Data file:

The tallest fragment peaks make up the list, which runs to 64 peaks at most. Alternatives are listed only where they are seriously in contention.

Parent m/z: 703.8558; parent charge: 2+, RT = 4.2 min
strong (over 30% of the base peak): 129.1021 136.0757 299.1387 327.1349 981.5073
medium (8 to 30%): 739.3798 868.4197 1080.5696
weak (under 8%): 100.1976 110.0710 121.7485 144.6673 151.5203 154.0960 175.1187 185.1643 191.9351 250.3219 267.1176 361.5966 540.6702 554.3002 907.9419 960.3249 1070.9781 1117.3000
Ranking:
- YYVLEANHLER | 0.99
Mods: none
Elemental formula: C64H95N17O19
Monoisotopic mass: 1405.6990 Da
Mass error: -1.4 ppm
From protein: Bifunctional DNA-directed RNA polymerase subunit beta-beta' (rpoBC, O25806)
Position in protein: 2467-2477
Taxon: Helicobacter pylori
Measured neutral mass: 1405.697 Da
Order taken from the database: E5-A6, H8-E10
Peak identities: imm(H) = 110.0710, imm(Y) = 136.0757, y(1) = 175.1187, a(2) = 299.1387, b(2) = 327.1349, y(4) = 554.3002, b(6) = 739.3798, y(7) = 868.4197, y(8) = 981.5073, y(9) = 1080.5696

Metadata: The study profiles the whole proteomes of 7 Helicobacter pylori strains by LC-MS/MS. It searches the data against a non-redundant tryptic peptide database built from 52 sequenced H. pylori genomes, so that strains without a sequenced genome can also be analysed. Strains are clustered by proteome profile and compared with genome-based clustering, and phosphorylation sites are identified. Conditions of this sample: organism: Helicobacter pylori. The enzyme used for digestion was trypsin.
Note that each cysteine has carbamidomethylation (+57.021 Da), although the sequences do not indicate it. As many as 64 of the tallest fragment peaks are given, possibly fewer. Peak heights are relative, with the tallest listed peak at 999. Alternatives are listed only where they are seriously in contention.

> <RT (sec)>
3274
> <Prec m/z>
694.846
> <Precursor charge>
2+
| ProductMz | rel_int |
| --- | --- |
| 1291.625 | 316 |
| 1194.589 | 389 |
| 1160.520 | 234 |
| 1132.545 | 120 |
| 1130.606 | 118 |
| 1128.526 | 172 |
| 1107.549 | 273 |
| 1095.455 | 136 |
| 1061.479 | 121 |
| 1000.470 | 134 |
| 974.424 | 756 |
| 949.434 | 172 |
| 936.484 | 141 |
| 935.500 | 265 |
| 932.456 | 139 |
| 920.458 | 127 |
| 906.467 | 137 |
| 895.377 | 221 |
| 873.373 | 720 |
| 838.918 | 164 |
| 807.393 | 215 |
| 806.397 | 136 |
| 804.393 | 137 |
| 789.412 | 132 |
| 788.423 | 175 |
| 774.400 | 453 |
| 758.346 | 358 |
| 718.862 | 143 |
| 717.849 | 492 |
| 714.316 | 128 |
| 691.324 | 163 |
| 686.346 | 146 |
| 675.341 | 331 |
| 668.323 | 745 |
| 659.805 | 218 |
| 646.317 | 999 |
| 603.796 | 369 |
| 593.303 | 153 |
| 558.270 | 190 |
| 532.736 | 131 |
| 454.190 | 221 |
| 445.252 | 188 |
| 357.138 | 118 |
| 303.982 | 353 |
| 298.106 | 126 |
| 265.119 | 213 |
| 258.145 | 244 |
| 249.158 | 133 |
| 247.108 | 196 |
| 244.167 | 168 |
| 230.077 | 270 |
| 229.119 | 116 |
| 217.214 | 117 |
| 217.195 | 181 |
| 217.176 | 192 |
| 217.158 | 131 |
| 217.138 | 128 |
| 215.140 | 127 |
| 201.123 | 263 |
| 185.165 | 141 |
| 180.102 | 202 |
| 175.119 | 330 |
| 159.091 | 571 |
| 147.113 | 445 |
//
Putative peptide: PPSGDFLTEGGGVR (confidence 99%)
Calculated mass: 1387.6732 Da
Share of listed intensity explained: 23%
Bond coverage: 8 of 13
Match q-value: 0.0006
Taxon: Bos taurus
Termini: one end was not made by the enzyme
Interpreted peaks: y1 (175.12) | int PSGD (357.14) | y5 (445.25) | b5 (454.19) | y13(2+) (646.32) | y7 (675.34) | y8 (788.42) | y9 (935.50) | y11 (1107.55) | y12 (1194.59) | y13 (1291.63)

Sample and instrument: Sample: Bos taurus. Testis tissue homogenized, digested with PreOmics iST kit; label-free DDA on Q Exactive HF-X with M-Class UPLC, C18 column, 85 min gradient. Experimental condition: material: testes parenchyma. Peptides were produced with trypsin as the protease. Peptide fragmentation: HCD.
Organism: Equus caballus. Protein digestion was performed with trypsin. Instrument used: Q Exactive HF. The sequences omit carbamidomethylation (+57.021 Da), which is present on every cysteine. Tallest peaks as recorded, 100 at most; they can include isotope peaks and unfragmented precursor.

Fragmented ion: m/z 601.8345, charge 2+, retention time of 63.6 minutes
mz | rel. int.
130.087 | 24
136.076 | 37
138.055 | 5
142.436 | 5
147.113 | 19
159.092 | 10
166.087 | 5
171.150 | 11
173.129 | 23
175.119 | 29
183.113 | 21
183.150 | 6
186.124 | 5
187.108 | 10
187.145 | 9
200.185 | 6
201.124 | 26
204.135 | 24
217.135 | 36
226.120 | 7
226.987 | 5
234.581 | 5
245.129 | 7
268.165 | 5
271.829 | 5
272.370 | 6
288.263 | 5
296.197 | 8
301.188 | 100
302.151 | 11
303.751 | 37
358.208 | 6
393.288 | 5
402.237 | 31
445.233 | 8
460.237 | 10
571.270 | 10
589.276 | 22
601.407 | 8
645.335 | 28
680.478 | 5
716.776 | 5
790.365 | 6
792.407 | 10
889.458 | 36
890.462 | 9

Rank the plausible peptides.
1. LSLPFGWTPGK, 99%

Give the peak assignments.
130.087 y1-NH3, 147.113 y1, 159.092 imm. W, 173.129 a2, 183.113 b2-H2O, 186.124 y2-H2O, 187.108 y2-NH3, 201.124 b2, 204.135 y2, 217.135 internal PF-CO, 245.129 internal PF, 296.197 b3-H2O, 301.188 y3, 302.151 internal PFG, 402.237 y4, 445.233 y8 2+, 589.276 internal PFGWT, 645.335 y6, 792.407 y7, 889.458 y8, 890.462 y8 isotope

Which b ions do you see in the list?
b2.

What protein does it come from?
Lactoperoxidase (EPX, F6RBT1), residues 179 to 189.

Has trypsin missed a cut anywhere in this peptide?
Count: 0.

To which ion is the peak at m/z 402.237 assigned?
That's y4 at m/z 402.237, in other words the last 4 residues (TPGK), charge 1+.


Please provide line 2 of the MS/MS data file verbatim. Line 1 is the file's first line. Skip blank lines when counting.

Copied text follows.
Parent m/z: 703.8558; parent charge: 2+, RT = 4.2 min